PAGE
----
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February 17, 2009 |

By Dustin Rowles | Books | February 17, 2009 |

The book’s short, so this review will be short, too. In fact, at 199 pages, including Acknowledgements and Notes, it just barely misses the mark here for the cannonball rules, but I read the introduction, too, so I’m counting it.

What Atwood has here is a re-imagining of The Odyssey and, being the feminist writer she is, she’s told it first person from Penelope’s perspective (Odysseus’s wife), as well as working some explanation about the hanging of twelve maids that I assume happened in The Odyssey. It’s been about seven years since I read it, so I’m fuzzy on my epic poem specifics — apologies all around.

There’s a lot to appreciate here, but not too terribly much to like. It’s a quick quick read: I finished it in a day using only down time at work. Taking that into consideration, this is a lot like another svelte book I love — On Chesil Beach by Ian McEwan — in that Atwood crams a lot of really interesting ideas into a small space, so it’s to be commended on that front. Where it’s dissimilar from McEwan’s novella is that it’s not that poignant, nor does it have a sense of necessity. It reads a little bit like a creative writing exercise where Atwood was asked in some fictional grad class to reinterpret a classic piece of literature and she ran with it and sketched some things out… and then got it published.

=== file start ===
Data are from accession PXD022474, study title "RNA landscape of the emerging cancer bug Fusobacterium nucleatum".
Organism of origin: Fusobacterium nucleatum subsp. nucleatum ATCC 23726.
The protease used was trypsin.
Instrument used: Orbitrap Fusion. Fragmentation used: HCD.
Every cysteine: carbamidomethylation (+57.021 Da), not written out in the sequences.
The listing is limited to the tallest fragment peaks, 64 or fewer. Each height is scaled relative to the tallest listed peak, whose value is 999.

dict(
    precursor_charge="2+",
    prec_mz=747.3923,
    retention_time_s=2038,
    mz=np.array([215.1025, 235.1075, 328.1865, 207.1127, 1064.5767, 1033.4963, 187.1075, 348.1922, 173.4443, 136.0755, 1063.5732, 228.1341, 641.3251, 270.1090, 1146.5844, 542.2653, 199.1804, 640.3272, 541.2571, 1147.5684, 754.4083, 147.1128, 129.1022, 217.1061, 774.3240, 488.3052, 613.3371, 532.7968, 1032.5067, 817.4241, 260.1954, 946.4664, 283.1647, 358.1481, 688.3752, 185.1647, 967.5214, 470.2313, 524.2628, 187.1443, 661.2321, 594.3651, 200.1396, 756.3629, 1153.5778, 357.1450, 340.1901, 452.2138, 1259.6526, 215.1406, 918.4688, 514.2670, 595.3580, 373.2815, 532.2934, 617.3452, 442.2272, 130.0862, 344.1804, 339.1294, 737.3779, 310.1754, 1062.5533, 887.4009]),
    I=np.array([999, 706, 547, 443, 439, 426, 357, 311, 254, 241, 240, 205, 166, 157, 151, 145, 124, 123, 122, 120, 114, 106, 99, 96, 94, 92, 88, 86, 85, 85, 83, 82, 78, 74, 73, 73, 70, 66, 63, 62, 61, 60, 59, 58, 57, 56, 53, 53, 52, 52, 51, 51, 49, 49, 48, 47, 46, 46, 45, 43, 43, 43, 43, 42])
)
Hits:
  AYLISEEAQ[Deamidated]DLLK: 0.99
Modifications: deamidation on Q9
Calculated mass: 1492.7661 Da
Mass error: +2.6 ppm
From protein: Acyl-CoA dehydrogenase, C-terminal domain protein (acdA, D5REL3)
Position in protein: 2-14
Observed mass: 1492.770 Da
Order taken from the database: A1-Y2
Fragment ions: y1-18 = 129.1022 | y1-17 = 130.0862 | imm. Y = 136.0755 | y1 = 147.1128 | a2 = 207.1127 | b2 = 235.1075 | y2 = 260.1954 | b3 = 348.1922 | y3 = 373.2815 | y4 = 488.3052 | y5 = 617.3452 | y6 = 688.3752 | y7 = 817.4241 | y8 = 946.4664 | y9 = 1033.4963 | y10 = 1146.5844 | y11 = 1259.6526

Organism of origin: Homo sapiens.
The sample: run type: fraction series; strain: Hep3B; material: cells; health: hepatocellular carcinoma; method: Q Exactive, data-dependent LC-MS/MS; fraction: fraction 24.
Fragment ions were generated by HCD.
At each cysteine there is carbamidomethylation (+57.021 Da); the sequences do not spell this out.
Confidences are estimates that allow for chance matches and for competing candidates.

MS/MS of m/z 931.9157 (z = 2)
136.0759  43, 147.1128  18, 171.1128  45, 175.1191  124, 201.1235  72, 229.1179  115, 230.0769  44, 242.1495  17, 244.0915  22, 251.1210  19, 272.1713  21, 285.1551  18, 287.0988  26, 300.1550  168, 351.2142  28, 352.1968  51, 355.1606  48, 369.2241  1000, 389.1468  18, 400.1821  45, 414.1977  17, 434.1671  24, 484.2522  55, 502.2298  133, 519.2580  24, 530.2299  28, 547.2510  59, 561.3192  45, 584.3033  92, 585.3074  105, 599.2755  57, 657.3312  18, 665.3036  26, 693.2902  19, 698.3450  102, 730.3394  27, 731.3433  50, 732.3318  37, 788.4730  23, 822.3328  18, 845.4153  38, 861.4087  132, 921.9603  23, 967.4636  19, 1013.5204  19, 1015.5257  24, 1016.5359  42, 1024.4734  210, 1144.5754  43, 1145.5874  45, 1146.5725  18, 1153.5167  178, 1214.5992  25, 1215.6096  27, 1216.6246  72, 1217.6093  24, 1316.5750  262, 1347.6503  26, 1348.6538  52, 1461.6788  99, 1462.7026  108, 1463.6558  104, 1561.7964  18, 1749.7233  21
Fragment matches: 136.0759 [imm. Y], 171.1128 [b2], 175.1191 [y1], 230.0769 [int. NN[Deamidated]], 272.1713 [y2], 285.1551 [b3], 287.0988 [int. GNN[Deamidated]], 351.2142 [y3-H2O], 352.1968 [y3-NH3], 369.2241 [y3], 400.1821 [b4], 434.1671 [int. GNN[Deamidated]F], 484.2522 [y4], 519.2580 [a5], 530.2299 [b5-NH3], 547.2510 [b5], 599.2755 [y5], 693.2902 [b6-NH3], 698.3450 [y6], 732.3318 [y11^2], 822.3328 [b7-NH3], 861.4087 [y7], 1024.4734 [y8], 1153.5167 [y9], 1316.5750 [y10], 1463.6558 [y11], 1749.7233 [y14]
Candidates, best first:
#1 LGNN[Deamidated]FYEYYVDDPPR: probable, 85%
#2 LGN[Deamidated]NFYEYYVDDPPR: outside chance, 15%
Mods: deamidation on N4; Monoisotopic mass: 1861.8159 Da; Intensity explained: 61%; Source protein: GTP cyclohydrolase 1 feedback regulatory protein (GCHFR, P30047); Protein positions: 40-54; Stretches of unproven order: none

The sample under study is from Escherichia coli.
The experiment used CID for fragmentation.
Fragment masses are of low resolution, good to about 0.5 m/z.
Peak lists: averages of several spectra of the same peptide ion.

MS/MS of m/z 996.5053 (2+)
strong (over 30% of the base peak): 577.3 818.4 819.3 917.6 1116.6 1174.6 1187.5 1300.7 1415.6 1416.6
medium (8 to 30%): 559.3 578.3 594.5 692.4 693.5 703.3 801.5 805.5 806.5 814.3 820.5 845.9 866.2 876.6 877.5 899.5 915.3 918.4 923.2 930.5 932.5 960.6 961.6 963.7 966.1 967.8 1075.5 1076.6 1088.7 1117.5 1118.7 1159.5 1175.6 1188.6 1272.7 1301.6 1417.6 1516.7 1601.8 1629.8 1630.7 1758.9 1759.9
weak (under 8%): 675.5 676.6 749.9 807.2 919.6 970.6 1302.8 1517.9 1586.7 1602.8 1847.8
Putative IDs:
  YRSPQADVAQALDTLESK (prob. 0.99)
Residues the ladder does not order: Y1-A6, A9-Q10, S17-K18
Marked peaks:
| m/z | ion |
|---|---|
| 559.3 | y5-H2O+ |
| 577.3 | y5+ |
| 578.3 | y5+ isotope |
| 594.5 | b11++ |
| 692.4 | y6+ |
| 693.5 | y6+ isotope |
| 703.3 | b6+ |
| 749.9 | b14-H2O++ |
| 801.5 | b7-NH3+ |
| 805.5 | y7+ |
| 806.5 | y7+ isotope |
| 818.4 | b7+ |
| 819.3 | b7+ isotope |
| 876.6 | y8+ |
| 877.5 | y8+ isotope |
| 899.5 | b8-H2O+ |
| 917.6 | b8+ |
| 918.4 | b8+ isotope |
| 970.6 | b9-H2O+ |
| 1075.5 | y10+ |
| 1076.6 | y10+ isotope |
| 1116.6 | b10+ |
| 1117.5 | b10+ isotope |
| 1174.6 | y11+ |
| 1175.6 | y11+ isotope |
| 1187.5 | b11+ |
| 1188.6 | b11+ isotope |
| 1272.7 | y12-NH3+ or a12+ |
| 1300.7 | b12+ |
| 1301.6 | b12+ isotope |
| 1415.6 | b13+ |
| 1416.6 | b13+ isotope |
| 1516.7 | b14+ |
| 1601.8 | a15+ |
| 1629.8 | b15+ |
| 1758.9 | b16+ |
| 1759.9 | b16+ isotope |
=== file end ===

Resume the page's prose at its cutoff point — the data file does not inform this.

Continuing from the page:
Ultimately, I’m far from disappointed with it, as there are a lot of interesting devices at play, such as a chapter with an imagined modern-day courtroom scene where Odysseus is put on trial for the murders of the twelve maids or the intercalary sections that recontextualize the Greek chorus as the twelve maids, but the biggest plus of this book was that it was short. Not very high praise. I’m a huge fan of Atwood’s The Handmaid’s Tale and while The Robber Bride was distractingly male-bashing, it was still highly entertaining and well-written. This was an interesting experiment, but offers little beyond that, so I’m looking forward to reading another of Atwood’s novels over her shorter work.

This review is part of the Cannonball Read series. Details are here and the growing number of participants and their blogs are here. And check here for more of whatBenwatches’ reviews.

Cannonball Read / whatBenwatches

Books | February 17, 2009 |

Dustin is the founder and co-owner of Pajiba. You may email him here or follow him on Twitter.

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